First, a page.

In this context, we encounter the reconnection of the genetic conditions of real experience with the structures and materiality of art. Sensation is an aesthetic theory that, while revealed within the conditions of the work of art, expands beyond art into all systems. As John Protevi has pointed out, Deleuze and Guattari show that at critical thresholds some physical and biological systems can be said to ‘sense’ the differences in their environment that trigger self-organizing processes. In this way, Protevi says, signs – thresholds sensed by systems – are not only conceptualized as occurring beyond the register of their relation to signifiers, they are beyond the human and even the organic, they are understood as triggers of material processes. This is aesthetics as emergence.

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In this context, sensation is immanent to the material energetic flows that fluctuate between the processual fluidity of the intensive and the matter of the extensive world. Sensation is a multiplicity of intensive interactions, layering’s and couplings of material processes. Aesthetics as sensation does not seek to map or represent transcendence projected onto the material world instead it is a component of the mechanisms of immanence as they emerge from matter itself. Aesthetics orientated in this way can set out to uncover the traces of intensive processes left behind in the informational patterns of matter. Art and the materiality of paint might become a speculative theory of matter. According to Simon O’Sullivan, aesthetics may be ‘an affective deterritorialisation’, a transformation in the matter of an assemblage an intensive transition from one state to another. The material processes of affective, emergent and contingent transition are the processes through which art attempts to siphon the intensive information of the imperceptible.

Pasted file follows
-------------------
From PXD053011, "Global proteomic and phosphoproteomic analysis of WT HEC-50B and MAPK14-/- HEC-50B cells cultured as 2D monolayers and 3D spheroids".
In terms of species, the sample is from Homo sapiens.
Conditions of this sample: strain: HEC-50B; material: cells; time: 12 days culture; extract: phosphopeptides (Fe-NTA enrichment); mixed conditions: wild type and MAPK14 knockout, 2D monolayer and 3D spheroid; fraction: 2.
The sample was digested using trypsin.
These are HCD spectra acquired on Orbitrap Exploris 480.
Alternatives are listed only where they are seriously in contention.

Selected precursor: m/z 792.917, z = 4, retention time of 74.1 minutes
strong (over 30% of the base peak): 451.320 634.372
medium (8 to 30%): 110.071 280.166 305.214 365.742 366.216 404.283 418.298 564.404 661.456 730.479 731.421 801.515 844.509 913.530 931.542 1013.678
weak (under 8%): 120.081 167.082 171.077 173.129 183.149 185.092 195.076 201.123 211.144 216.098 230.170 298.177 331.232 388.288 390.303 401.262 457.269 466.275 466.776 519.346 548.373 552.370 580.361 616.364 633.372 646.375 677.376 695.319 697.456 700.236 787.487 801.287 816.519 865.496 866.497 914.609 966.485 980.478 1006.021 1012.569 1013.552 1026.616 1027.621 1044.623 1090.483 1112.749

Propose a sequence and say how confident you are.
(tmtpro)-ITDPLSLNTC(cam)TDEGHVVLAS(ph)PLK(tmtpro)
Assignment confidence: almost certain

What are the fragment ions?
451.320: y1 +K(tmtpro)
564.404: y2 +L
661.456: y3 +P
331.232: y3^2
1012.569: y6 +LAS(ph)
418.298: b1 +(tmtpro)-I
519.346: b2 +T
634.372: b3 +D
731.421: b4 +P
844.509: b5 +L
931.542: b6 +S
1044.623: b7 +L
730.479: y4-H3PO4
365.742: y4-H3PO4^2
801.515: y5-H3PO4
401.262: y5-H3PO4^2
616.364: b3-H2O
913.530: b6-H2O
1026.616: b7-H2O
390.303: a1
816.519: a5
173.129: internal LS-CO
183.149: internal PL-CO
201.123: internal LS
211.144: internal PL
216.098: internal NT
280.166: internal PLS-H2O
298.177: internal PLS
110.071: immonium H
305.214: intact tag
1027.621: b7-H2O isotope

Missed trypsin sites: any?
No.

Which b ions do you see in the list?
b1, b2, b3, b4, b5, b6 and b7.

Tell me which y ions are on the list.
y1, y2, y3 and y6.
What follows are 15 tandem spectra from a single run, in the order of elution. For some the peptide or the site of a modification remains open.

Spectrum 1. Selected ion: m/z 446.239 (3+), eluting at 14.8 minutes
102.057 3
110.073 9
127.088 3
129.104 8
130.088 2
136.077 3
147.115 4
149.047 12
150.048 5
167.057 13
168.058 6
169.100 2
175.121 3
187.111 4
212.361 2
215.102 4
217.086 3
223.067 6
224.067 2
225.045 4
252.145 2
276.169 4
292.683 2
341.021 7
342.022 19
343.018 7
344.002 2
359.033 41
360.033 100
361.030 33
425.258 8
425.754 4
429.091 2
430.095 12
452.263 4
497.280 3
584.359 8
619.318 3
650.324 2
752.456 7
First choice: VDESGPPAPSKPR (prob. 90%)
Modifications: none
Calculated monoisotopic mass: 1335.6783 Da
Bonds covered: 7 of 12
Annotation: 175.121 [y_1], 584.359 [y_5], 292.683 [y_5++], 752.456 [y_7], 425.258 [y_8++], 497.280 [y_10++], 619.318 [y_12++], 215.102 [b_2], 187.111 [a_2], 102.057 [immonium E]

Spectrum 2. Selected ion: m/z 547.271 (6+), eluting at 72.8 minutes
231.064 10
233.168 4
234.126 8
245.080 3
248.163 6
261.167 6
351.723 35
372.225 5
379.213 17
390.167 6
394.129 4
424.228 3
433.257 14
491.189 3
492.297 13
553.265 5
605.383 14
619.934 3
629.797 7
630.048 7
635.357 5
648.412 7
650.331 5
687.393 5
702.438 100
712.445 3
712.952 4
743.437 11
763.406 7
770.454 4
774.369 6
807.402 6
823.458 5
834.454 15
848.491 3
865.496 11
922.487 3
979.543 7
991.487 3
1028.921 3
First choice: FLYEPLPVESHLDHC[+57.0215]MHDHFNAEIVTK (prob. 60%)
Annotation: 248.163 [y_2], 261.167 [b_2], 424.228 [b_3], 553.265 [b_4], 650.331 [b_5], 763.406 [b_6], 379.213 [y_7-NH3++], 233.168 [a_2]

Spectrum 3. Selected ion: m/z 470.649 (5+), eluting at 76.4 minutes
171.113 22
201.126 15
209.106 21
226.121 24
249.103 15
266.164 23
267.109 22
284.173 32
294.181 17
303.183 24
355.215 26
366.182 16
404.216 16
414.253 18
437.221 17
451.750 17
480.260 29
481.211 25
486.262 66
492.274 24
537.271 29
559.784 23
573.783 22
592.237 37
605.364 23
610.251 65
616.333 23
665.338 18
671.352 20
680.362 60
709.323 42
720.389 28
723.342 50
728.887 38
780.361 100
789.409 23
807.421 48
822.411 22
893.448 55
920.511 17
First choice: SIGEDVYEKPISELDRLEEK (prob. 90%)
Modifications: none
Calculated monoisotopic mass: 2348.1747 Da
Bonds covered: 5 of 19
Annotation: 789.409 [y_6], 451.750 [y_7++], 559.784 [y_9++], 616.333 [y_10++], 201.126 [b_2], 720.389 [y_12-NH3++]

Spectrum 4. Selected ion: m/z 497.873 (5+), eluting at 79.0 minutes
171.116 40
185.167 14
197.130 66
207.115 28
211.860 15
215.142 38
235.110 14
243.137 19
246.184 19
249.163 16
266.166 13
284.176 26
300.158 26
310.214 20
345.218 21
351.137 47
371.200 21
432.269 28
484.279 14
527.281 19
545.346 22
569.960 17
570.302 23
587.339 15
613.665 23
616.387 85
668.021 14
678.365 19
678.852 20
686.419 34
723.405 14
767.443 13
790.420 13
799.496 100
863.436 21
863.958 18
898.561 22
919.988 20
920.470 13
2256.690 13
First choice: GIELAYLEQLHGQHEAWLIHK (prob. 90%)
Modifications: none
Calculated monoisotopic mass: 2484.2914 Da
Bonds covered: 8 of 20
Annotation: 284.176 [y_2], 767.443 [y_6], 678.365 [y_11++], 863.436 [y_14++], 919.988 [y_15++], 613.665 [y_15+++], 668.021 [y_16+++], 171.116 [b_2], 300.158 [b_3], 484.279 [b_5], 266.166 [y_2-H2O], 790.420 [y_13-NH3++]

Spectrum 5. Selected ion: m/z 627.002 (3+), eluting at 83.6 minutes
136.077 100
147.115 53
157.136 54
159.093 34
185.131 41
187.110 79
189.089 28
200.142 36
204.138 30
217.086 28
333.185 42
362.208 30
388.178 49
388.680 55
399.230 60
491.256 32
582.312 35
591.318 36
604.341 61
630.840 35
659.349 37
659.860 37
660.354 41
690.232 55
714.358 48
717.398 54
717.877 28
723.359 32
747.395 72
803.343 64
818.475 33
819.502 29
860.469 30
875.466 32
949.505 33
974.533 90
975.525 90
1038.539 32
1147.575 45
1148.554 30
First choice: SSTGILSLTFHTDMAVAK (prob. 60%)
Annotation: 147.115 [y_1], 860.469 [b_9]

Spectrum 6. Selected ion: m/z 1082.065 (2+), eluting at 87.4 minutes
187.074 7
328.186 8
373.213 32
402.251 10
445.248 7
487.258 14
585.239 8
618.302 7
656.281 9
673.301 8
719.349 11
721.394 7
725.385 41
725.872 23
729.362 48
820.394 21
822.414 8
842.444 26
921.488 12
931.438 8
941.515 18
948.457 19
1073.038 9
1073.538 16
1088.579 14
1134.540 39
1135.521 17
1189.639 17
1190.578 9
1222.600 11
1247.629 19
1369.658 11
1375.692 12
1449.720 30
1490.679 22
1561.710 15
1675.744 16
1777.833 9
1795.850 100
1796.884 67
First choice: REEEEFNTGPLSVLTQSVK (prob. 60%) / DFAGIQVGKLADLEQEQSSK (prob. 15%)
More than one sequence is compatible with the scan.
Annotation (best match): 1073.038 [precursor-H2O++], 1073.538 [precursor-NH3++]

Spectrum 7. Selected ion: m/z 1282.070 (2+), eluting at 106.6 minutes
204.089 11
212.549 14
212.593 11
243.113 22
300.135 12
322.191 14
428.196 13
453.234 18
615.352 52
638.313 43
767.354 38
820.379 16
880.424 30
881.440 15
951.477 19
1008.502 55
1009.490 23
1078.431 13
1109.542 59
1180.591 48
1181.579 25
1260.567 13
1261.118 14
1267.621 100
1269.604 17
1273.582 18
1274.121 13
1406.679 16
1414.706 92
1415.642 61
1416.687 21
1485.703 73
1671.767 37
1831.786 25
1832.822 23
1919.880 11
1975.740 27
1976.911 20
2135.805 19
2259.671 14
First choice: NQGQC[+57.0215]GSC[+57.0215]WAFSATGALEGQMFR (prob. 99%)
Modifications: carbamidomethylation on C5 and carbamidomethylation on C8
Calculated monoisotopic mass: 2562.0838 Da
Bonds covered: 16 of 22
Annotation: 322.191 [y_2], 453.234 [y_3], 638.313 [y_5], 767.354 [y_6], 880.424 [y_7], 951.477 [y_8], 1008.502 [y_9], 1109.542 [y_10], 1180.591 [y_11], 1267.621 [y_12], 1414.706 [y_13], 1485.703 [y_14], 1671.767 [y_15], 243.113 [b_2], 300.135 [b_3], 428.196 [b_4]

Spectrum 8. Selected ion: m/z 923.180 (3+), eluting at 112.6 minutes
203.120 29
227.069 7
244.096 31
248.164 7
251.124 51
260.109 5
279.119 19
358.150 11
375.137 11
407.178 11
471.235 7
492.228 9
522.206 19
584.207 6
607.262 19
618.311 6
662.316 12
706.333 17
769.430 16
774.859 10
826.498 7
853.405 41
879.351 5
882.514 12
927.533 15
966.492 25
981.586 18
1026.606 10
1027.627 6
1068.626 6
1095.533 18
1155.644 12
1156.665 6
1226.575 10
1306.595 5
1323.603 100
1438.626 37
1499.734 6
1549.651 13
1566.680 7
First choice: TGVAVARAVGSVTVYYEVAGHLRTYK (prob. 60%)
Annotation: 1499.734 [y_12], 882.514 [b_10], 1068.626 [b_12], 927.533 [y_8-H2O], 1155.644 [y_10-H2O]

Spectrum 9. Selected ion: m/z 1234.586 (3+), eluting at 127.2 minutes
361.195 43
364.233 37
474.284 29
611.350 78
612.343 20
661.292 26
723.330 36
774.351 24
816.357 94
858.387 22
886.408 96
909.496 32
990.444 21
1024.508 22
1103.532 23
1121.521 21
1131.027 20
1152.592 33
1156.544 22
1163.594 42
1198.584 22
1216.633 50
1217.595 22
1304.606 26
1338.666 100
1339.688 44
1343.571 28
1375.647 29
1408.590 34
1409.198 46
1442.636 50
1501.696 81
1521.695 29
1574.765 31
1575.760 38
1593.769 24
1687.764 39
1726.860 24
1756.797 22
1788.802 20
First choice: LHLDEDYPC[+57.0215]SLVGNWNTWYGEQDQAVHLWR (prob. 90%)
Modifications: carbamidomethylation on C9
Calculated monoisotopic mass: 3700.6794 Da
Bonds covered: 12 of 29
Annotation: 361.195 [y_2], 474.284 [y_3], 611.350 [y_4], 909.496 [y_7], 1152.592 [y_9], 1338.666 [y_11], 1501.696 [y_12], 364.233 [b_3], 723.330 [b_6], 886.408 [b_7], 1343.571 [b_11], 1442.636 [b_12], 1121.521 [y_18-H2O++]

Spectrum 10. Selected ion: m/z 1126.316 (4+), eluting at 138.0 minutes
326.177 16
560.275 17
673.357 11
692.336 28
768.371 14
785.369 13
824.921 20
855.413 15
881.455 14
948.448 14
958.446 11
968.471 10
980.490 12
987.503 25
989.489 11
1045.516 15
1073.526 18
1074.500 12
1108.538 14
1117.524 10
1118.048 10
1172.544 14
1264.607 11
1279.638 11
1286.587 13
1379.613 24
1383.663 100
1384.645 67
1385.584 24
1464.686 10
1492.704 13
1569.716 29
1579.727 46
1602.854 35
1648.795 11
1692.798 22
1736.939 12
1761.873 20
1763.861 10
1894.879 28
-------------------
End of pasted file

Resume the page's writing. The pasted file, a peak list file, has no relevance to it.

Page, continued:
‘Not every organism has a brain, and not all life is organic, but everywhere there are forces that constitute microbrains, or an inorganic life of things’.